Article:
is is limited to "lets just write another emulator", which itself is just another piece of software. People are still not
thinking about what is the adequate RepInfo required to preserve software. For an emulator I would say that the
RepInfo is the knowledge required to rewrite an emulator in the future.

You may then say, "but we are back to some poor sucker in the future writing an implementation of the emulator from the RepInfo". Yes we are, but at least that emulator could then be applied to many different sets of Access and Representation Rendering Software that then can be applied to many different data sets . So from a cost point of view rewriting a emulator is a very cost effective solution because it could potentially apply to so many different data sets. The problem is defining the adequate set of RepInfo that would
"guarantee" that someone in the future could implement the emulator. I do not know what the adequate set of RepInfo is
for an emulator, but to me it is a very important preservation research topic that should be addressed by someone.

The other type of software preservation solution is simply just the keep the source code if available or only use formats etc that have an open source implementation. But keeping is not preserving. In a software source set you have potentially many different file types, C source, Java etc. Each one of these files needs RepInfo to be reused in the future. Some of the reuse cases I see for source code are: recompiling for a new computer platform (and as yet unknown platform); fixing the software to use new or updated libraries; and possibly reusing the code as an information source to migrate the algorithms to new programming languages. If you just keep the files then all you have is some files with a sequence of bits in them which are meaningless on their own. Will everyone always understand C/C++, probably not. Will everyone be able to understand what the intended functionality of the software was in any detail?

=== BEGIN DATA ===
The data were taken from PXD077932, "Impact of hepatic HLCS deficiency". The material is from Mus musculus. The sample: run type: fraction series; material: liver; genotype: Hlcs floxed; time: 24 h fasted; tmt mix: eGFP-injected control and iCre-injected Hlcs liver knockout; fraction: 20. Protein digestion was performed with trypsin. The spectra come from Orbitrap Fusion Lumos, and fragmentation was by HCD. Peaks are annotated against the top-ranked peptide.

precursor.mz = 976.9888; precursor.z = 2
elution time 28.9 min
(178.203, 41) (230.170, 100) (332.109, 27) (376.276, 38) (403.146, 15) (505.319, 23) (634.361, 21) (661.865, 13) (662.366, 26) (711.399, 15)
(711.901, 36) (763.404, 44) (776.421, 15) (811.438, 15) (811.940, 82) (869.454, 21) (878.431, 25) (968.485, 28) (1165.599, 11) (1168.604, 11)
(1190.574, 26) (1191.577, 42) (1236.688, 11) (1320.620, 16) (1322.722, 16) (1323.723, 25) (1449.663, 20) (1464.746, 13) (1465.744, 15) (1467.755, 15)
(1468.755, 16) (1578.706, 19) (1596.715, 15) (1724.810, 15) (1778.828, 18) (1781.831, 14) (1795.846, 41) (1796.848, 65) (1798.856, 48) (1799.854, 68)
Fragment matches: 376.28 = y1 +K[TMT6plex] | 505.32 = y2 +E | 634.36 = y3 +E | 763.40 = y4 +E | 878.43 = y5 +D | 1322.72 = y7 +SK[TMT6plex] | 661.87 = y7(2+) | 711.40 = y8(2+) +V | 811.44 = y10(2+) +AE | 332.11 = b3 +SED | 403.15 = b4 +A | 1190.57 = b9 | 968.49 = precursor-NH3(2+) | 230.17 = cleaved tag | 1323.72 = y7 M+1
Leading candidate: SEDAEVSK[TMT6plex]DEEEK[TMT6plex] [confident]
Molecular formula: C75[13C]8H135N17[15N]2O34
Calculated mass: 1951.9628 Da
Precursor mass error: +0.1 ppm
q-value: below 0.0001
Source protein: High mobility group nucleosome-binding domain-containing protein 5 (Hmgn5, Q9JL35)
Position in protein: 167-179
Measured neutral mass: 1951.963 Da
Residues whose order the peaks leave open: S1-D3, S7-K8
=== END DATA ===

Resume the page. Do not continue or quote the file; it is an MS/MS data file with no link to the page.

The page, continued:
The main conclusion from this is that Structure RepInfo is very easy to define, it is in fact the simplest form of RepInfo. There are now a few good formal languages for defining it in detail, one good example is EAST (ISO 15889). The other types of RepInfo such as software are vary hard to preserve - research is still ongoing and it may turn out that it is impossible to preserve. So for the moment I would not rely on just keeping the software.

The other type of RepInfo I have not mentioned is Semantics. Semantics is ignored by most, but is in fact the most important form of RepInfo, and problematically, the most complex to define. For example, if you render a MS spreadsheet, are you guaranteed to know what all the data values mean in the spreadsheet? Do the data values have units, a human readable description of what they represent? Does the spreadsheet contain a table of data? If so, what are the relationships between the columns? Is there more than one table? If so are the tables related, and if so how? Most people only talk about structure and rendering and do not realize the complexity of the semantic relationships that can exist between data vales or data objects. I mainly deal with scientific data, and not documents. In scientific data the semantics relationships are usually clear but poorly defined but are absolutely essential for the reuse of the data. I have seen very little on study of the semantics of the content of document type data but I have always assumed that, like scientific data, it will be just as rich and semantically complex?

Stephen Rankin

CASPAR and DCC

David. said...

Thanks to everyone for the stimulating and useful discussion on this post and its successor. In particular, Steven Rankin's comment deserves a post to itself, which unfortunately will have to wait while I prepare a talk that will draw from these discussions, and catch up with work.